What is the significance of the Arabs and their tents?
Longfellow ends his poem on a quiet note, with an image of nomadic Arabs packing up their tents and silently stealing away into the desert. This is a metaphor expressing how one's cares can fade away into the recesses of one's mind if there is something like poetry to soothe such troubles. The image is also important because it stands as a contrast to what is being promulgated in this poem as well: the nurturing refuge of the domestic space in 19th century America. The Arabs are nomads and putatively restless and unsettled. By contrast, when Longfellow returns to his peaceful and quiet home where his wife waits for him with a "treasured volume" of poetry, he can quiet his mind and refresh himself.
Why does Longfellow want someone to read to him?
There is no reason why Longfellow cannot pick up the volume of poems himself, choose one, and read it privately and silently. However, he asks his companion to choose one and to read it aloud to him. One reason for this is that poetry is best when it is read aloud; Longfellow wants to hear her beautiful voice speaking the words, which will come alive in a different way. Also, he can be quieter, less active, and more at peace if he is sitting back and listening rather than reading himself. And finally, by inviting his companion to read to him, he is making an intimate and shared experience. He loves her and wants her there as he works through his cares.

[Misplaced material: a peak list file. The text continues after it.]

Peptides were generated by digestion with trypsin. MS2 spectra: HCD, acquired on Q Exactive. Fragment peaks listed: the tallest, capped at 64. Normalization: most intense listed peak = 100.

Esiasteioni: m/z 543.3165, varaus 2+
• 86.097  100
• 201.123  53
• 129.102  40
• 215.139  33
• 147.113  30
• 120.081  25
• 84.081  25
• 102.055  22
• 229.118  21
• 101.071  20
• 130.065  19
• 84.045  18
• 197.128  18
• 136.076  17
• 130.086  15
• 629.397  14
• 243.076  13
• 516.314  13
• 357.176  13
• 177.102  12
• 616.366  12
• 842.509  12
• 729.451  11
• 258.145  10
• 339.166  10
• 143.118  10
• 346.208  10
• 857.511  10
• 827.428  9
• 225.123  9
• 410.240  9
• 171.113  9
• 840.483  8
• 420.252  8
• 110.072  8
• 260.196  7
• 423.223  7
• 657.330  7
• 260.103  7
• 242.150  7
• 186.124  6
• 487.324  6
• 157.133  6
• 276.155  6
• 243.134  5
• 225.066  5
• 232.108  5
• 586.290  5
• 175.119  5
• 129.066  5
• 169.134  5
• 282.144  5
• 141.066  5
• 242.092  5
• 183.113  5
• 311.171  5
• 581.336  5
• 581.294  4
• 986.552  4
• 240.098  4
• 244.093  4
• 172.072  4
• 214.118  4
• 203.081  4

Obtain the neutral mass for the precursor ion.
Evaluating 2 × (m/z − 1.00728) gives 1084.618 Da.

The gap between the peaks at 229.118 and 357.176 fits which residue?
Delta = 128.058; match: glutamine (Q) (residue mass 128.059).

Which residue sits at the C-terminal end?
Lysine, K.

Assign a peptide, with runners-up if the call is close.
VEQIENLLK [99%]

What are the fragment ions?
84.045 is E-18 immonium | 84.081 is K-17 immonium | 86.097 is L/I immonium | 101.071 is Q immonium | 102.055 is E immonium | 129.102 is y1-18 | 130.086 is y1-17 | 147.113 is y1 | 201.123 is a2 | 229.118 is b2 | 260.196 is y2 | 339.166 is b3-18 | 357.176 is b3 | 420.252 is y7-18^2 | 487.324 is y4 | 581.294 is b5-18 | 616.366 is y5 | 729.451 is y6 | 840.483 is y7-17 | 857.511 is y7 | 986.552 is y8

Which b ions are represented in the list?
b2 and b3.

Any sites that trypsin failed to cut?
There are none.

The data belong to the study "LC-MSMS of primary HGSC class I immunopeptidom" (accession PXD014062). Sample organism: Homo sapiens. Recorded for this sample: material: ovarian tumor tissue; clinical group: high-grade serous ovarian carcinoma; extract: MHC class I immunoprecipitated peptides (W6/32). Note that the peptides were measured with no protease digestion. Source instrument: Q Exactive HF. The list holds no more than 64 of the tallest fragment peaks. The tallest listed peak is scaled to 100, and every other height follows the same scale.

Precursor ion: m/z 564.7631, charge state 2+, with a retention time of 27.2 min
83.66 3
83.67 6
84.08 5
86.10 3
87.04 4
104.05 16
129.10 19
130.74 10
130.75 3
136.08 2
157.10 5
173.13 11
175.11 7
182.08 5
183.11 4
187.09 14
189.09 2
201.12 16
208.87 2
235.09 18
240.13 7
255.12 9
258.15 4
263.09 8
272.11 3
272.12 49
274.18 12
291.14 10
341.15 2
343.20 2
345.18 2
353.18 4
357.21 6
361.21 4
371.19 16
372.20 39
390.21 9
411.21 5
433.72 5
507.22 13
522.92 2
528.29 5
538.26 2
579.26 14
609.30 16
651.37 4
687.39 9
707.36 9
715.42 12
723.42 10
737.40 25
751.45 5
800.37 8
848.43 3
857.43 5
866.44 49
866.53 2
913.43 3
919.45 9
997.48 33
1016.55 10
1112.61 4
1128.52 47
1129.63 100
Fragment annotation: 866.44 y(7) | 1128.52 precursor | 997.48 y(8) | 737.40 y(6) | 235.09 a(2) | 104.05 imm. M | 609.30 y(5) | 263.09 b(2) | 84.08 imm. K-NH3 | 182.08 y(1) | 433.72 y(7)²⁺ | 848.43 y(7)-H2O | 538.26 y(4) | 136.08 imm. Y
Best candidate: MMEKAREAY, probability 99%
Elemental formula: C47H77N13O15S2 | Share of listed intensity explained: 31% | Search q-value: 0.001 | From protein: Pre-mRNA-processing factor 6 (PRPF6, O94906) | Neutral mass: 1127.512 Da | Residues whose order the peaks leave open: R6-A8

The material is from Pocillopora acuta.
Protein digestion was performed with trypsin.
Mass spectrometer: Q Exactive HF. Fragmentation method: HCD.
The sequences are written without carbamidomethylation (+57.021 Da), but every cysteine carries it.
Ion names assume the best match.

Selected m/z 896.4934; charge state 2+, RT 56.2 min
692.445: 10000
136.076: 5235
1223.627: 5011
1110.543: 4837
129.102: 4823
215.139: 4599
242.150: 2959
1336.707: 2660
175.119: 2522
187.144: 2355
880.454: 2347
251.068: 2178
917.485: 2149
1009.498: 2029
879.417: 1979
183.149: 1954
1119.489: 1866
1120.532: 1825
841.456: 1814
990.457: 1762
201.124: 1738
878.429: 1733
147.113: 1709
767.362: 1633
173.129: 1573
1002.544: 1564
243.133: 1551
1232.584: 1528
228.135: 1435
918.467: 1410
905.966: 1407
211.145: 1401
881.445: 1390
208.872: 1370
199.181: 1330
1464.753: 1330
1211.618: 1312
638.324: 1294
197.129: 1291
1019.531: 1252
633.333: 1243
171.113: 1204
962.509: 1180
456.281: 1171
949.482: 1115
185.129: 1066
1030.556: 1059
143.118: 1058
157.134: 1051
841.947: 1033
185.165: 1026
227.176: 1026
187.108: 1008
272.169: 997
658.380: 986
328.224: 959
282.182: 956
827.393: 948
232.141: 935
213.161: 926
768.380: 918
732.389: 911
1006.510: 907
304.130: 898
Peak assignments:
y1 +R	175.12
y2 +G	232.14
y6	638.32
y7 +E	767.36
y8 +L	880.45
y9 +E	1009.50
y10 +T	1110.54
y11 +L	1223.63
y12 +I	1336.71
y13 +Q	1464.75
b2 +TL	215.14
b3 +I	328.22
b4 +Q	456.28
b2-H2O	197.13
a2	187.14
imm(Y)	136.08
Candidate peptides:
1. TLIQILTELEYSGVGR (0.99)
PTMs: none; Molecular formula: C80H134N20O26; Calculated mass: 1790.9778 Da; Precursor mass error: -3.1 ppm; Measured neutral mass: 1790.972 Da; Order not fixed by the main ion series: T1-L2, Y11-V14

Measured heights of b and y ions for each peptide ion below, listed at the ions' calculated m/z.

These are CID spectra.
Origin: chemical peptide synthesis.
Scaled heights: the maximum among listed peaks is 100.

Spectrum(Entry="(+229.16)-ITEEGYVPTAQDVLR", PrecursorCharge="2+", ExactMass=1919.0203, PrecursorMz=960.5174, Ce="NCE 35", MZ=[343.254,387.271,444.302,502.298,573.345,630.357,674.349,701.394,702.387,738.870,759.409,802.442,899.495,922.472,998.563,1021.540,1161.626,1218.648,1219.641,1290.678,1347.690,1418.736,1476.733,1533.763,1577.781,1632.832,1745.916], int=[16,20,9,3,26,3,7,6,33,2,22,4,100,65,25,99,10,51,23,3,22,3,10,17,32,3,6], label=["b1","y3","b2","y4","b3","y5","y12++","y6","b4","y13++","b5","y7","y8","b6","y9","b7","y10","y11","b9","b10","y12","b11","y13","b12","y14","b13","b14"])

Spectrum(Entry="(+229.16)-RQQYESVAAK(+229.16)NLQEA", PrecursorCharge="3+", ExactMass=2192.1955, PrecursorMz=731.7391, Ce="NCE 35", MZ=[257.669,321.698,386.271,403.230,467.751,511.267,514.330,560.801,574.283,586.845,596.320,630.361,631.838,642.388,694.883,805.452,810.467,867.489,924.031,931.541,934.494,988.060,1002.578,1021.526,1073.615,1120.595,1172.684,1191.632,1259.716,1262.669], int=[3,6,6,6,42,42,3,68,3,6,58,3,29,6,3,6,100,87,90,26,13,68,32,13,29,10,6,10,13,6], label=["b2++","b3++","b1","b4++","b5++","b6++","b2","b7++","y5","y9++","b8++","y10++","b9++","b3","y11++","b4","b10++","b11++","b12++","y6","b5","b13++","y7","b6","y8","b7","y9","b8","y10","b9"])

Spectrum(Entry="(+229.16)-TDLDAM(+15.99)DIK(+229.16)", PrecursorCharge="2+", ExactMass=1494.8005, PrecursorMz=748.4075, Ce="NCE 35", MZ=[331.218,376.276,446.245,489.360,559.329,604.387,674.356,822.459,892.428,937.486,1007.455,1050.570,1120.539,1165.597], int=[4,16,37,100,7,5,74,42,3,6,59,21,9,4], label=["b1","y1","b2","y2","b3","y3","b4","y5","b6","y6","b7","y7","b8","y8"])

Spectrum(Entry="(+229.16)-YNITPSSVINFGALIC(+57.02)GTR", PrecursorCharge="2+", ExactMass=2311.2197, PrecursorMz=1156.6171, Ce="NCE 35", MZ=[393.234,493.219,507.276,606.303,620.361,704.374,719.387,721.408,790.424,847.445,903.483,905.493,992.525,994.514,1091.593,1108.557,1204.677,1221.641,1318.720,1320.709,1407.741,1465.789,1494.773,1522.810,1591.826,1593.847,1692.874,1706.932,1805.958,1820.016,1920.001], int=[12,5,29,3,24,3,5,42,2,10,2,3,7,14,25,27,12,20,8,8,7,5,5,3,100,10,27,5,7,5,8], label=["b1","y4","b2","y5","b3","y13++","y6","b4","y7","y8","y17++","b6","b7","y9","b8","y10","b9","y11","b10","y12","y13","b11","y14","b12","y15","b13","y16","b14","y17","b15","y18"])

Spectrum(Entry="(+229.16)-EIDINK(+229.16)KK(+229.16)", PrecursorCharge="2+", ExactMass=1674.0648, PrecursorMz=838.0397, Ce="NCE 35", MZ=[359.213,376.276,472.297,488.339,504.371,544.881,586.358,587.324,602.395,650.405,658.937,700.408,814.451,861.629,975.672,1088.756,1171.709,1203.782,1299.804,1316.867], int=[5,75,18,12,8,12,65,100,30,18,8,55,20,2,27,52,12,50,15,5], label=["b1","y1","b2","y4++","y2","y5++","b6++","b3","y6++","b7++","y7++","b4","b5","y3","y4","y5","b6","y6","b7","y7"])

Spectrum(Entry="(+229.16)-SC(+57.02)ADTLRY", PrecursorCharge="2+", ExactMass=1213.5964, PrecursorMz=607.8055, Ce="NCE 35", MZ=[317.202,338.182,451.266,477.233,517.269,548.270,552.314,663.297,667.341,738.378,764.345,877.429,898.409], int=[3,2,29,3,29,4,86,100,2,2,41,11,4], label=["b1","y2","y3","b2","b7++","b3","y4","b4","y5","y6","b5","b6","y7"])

What is the difference between the two types of poetry that the speaker considers?
Longfellow has nothing bad to say about the type of poetry many people are familiar with—the great epics and complex metaphysical works of Milton, Shakespeare, Donne, Homer, Spenser, and more. These are works that thrill and inspire, teach and warn, and delve into the deepest questions of what it means to be human. However, there are other poems that matter as well; these other poems may be about simple, pure things such as nature, animals, rain, love, etc. These poems might lack the pathos and grandeur of the other works but they are still valuable and useful, especially in terms of easing cares and softening the harshness of life's struggles.